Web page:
>> Manu's comments on OWL leads me back to why I fully agreed with Jim Hendler's proposal on RDFS 3.0 [2] at the next steps workshop, and indeed why I'm surprised it wasn't considered more, there's a general sentiment of being ontology/schema shy around the linked data camps, preferring to use out of band knowledge about classes and properties rather than having a basic schema awareness within tooling, but this is an issue engrained deeper within the community, and which is a fundamental issue behind many of the more discussed RDFa WG issues at present - for instance when I mentioned pulling the range of properties to work out whether a string uri in an RDFa document is a resource or not - would be nice if it was under our remit to encourage and promote good form in this respect (arguable?!).
>>
>> On this note I also feel there's an 80/20 rule for general usage of RDF on the web, but it's more like 95/5, where if you defined RDFS 3.0, then took the common properties used in say 10k personal profiles and made a proxy ontology, then did the same for 10k blog posts/micro blogs/comments/forum posts/articles, and 10k ecommerce sites then you'd have covered most of the common usage on the web in just 3-4 schemas, leaving the rest down to people who are more familiar with RDF and don't really make the mistakes we're trying to cater for (copy and paste, fear of the prefix etc).
>>
>> [2] http://www.w3.org/2009/12/rdf-ws/papers/ws31
>>
>> To summarise in general, even in the all too likely case where what I've suggested doesn't happen any time soon, I still think that adding RDFa Profiles is leading to internet scale problems which could last a generation, and far better to have those relatively short lived copy-paste and a little bit harder to write problems coupled with a "let's teach them" approach than to introduce something we later (perhaps much later) regret.
>>
>> Of course I could be wildly wrong, regardless I'll pass on my regards and hope that this mail finds you all well :)
>>
>> Best,
>>
>> Nathan
>>
>> Manu Sporny wrote:
>>> On 09/08/2010 02:30 PM, Mark Birbeck wrote:
>>>> On Wed, Sep 8, 2010 at 3:08 PM, Ivan Herman <ivan@w3.org> wrote:
>>>>> [snip]
>>>>> I am sorry but these things have already been discussed, and the WG has
>>>>> decided to go along the lines it has now. I do not see any new information
>>>>> here, ie, no argument that has not been discussed before. Reopening a closed
>>>>> issue is really not a good way forward.
>>>> As you rightly say the issue was resolved by the WG some months ago.
>>>> However, I never supported the original resolution:
>>>>
>>>>  <http://www.w3.org/2010/02/rdfa/meetings/2010-04-15#resolution_3>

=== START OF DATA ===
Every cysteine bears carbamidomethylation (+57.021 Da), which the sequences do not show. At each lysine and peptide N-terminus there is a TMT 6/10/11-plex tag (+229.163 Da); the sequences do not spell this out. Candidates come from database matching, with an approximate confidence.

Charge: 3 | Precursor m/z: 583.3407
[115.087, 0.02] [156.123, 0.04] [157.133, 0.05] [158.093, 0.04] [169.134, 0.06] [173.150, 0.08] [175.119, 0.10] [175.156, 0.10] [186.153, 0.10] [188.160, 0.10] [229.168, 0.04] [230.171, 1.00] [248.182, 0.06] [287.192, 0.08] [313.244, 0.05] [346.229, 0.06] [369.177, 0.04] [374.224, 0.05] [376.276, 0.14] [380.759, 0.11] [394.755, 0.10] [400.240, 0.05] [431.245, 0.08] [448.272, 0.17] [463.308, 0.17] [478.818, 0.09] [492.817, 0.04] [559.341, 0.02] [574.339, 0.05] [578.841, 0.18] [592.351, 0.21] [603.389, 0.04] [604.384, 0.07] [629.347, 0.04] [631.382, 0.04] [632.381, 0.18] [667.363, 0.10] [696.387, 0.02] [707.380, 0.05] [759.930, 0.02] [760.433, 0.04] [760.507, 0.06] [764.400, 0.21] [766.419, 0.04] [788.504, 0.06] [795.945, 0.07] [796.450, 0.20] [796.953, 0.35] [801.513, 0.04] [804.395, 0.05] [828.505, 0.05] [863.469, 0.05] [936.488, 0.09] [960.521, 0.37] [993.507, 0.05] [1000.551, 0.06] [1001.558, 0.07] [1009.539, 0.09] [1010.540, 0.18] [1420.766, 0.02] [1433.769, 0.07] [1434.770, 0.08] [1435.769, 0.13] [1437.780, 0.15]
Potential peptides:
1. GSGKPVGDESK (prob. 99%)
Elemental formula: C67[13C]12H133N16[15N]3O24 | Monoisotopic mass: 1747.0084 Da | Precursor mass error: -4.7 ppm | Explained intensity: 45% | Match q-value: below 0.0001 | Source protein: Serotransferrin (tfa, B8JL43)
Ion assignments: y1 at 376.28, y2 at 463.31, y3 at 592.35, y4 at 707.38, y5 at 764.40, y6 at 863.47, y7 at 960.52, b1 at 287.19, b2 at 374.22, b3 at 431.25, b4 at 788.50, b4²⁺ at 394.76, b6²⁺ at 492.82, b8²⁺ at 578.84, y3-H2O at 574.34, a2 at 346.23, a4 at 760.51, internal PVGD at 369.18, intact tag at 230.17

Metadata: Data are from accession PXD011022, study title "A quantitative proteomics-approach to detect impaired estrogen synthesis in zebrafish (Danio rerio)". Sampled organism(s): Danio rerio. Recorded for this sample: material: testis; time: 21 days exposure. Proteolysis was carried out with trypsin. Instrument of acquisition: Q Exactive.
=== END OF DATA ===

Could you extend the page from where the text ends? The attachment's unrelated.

>>>>
>>>> and I'm afraid I can't support it now. I'm not really sure what people
>>>> expect me to do, since I didn't say I could live with this -- I said I
>>>> oppose it.
>>>>
>>>> For me this is particularly compounded by the fact that I've yet to
>>>> see a decent argument in favour of using RDF to express the prefix
>>>> mappings (as opposed to name/value pairs as is done in N3, SPARQL,
>>>> RDF/XML, and so on); you say that "these things have already been
>>>> discussed", but I don't feel the discussion really nailed this.
>>> Hi Mark,
>>> Sorry for taking so long to respond. I had promised you a follow-up to
>>> this e-mail at some point in the past month. I've seen the "why are we
>>> using RDF to express prefix mappings?" question raised by you several
>>> times with no in-depth answer from the list, so here's my attempt at
>>> summarizing the conversation over the past several months with the
>>> various parties involved.
>>> RDFa Vocabulary/Profile Orthogonality
>>> -------------------------------------
>>> I think the short answer is that we're using RDF to express the
>>> information because we expect that many of the RDFa Profile documents
>>> will be most useful to people as human-readable documents that just
>>> happen to contain machine-readable RDFa. Take the FOAF vocabulary for
>>> example - it's human-readable:
>>> http://xmlns.com/foaf/spec/
>>> but it is also machine-readable via XHTML+RDFa, here are the triples:
>>> http://check.rdfa.info/check?url=http://xmlns.com/foaf/spec/&version=1.0
>>> We are expecting the RDFa Profile documents to be marked up in the same
>>> way, for example, here is the Good Relations RDFa Profile document:
>>> http://www.heppnetz.de/grprofile/
>>> and here's the machine-readable triples from the document:
>>> http://check.rdfa.info/check?url=http://www.heppnetz.de/grprofile/&version=1.1
>>> Note that the same document is used to provide both the human-readable
>>> (HTML) and machine readable (RDFa) information for the FOAF Vocabulary.
>>> Also note that the identical XHTML+RDFa mechanism was used to generate
>>> the Good Relations RDFa Profile.
>>> This orthogonality is very important, and is one of the main driving
>>> reasons to mark up RDFa Profiles in RDFa.
>>>